Former Trump adviser Michael Flynn on Wednesday lost his lawsuit against the House Jan. 6 select committee over its subpoena for his phone records that compelled him to testify and to produce documents — a day after Flynn filed his motion in federal court in Florida.
On Tuesday, Flynn asked a federal judge in Florida for a temporary restraining order. Flynn claimed that the committee’s subpoenas for his electronic records and testimony could violate his Fifth Amendment right against self-incrimination in other investigations he’s linked to, which include the reported federal probe into Sidney Powell’s Defending the Republic PAC.
In the decision, U.S. District Court Judge Mary Scriven in Tampa said Flynn failed to meet the procedural requirements needed for emergency intervention. Scriven said that Flynn could refile his request in the future or he could let his requests play out longer in court. Flynn’s motion request help from the judge by Thursday.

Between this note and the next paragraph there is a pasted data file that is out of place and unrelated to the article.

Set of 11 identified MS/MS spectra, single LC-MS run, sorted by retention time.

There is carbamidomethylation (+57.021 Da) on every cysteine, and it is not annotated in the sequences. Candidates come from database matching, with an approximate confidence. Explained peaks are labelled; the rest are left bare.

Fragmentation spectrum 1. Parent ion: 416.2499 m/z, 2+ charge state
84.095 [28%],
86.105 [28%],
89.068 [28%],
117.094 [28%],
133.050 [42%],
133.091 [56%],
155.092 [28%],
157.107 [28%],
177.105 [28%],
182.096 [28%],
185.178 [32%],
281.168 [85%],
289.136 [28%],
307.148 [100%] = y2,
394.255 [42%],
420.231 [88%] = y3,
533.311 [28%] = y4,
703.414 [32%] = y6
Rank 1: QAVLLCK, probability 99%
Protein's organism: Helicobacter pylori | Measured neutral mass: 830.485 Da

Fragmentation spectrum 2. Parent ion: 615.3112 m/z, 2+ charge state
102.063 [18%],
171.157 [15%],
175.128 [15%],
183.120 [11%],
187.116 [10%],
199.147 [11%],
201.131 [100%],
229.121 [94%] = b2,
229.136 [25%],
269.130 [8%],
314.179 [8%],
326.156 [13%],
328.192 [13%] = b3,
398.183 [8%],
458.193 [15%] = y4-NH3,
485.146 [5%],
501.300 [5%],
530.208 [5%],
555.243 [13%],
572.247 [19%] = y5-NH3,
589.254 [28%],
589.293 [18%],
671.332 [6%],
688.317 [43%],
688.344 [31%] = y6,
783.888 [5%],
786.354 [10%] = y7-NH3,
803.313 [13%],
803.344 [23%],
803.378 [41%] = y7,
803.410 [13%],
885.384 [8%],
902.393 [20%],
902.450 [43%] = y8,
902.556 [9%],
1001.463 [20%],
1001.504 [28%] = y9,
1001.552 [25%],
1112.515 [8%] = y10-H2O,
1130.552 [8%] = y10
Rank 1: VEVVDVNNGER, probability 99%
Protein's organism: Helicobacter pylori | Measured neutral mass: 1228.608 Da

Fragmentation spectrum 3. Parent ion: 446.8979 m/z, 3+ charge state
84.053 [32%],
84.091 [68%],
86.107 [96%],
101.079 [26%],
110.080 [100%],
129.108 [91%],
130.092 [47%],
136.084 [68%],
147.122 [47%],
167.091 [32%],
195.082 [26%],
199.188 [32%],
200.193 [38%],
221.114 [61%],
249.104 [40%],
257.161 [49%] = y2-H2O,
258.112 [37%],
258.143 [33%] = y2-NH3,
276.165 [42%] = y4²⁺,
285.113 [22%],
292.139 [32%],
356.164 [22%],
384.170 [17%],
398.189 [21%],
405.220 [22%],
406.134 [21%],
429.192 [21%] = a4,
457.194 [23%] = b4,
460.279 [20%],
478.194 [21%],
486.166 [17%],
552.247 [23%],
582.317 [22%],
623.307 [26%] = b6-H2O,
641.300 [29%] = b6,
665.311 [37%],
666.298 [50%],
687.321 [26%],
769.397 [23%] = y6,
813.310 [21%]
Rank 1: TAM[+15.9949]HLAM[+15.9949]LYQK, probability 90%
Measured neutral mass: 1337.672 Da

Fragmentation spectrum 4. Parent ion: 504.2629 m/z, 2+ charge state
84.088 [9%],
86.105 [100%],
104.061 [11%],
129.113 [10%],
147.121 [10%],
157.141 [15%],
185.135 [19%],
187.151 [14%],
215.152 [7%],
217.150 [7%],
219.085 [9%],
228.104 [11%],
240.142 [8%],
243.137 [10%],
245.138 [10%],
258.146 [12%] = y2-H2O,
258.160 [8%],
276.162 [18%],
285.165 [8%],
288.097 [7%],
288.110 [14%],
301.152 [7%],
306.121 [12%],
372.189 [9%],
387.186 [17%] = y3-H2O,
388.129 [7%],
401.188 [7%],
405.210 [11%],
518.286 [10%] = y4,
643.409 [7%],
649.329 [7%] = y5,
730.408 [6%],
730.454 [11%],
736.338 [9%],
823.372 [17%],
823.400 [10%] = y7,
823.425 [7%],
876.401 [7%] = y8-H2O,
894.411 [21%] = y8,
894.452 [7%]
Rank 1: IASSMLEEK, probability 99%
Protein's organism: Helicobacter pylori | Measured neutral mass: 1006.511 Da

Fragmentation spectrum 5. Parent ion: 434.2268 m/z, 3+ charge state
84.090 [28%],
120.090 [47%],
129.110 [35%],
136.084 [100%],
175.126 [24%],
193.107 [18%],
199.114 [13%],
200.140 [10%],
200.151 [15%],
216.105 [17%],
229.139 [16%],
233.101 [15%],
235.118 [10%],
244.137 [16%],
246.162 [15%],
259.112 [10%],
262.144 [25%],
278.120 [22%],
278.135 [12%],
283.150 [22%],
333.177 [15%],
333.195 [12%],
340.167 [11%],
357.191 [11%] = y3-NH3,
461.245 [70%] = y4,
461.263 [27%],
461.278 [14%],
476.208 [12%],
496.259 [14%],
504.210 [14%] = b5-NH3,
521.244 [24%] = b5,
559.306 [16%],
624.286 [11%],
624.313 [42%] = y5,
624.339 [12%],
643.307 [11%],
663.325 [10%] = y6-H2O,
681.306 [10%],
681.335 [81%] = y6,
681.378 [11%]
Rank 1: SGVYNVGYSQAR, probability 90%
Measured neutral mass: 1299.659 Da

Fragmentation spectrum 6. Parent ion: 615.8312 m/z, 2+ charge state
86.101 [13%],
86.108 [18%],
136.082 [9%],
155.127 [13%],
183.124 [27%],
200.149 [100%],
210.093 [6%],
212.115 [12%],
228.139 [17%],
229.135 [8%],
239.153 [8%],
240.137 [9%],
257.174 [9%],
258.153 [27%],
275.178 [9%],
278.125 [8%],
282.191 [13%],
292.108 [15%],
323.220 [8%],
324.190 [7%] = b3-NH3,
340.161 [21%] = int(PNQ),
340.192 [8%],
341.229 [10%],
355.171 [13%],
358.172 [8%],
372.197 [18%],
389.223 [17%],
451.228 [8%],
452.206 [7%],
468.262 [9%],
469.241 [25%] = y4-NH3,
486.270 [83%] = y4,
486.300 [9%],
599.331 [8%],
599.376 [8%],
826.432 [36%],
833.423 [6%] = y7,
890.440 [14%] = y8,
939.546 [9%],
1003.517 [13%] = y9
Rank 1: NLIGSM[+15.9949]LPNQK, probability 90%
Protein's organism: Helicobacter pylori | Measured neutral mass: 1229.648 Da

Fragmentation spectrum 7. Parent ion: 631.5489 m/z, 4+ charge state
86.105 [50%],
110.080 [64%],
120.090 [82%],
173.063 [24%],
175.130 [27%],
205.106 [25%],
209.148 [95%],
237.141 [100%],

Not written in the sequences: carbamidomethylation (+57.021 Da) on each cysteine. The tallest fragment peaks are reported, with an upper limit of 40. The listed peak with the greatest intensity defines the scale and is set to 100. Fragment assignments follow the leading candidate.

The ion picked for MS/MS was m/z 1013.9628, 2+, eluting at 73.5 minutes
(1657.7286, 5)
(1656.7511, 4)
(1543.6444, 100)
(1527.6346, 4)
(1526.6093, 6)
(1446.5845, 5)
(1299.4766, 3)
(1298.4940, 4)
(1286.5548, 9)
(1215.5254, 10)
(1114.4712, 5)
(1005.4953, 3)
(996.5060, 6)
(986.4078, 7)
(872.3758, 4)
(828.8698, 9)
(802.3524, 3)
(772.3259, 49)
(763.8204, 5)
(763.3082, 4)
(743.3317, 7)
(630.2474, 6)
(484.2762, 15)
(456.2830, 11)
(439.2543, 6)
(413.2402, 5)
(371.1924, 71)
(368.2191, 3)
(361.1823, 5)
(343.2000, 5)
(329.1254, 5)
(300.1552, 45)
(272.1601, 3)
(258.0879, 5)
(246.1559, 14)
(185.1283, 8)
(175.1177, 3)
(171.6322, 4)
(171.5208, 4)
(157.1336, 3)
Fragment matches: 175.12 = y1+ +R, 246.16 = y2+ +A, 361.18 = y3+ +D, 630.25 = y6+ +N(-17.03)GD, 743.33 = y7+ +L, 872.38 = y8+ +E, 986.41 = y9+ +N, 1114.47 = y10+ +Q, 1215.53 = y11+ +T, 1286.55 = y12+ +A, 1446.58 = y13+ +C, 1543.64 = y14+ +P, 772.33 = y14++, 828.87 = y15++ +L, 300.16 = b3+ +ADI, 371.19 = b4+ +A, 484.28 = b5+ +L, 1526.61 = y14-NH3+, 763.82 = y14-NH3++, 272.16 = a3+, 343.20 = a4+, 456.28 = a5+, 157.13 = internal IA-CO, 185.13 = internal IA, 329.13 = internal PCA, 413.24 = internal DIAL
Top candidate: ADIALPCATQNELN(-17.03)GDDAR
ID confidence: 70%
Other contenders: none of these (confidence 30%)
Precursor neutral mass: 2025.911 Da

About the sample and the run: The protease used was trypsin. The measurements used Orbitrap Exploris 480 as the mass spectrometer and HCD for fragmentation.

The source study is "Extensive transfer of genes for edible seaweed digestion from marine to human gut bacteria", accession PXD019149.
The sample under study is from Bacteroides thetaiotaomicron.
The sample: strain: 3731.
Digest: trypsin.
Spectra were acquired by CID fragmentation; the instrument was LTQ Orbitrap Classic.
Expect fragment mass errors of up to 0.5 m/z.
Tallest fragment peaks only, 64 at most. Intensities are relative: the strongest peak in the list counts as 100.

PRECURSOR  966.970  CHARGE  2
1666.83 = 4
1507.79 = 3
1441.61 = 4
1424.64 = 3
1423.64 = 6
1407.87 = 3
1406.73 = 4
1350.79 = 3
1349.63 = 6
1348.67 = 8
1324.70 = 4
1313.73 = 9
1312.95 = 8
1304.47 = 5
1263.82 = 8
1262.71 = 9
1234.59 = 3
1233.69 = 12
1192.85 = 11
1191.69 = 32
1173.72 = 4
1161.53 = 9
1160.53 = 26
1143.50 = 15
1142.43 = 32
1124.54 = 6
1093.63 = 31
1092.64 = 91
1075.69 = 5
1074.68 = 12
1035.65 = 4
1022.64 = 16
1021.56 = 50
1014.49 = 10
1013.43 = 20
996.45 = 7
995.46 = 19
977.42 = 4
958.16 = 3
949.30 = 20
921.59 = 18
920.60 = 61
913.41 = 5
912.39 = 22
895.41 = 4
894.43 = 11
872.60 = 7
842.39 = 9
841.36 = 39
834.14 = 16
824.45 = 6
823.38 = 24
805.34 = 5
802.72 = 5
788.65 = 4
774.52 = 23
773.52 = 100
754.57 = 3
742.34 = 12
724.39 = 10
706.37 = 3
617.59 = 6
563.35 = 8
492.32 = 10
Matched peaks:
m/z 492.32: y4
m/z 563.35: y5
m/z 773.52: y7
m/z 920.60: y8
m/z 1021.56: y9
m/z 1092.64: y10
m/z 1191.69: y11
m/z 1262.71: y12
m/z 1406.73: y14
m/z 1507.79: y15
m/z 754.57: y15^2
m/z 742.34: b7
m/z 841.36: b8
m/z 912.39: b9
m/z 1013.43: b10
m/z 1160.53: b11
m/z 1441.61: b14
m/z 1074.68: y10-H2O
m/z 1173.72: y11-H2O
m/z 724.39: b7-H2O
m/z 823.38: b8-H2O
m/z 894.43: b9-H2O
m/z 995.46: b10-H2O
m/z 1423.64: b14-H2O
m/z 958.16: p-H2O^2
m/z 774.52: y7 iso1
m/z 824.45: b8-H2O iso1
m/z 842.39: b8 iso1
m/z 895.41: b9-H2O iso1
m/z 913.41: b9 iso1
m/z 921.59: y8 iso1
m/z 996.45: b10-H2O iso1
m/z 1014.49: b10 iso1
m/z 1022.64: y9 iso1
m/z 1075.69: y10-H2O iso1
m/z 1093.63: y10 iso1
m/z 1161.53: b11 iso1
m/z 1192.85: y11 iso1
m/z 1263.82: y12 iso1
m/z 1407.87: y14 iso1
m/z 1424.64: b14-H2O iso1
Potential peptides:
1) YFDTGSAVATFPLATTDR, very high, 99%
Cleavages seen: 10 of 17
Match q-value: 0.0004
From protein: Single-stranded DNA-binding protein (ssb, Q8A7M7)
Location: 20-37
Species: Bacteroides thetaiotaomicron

Scriven noted that the committee delayed Flynn’s deposition to “a date to be determined.” Although the committee’s subpoena instructed Flynn to produce documents by Nov. 23, Scriven wrote “there is no evidence in the record as to the date by which the select committee now expects Flynn to comply with its document requests.”
Scriven said that the former Trump adviser hasn’t provided in court other relevant evidence about his communications with the committee.
“Flynn has not, however, provided any information about the date by which the Select Committee currently expects him to produce documents,” the judge wrote.
The judge concluded that “there is no basis to conclude that Flynn will face immediate and irreparable harm.”
Flynn’s loss of his bid in court marks the first quick response to a lawsuit from a House witness, following several who attempted to block the House from pursuing their phone records.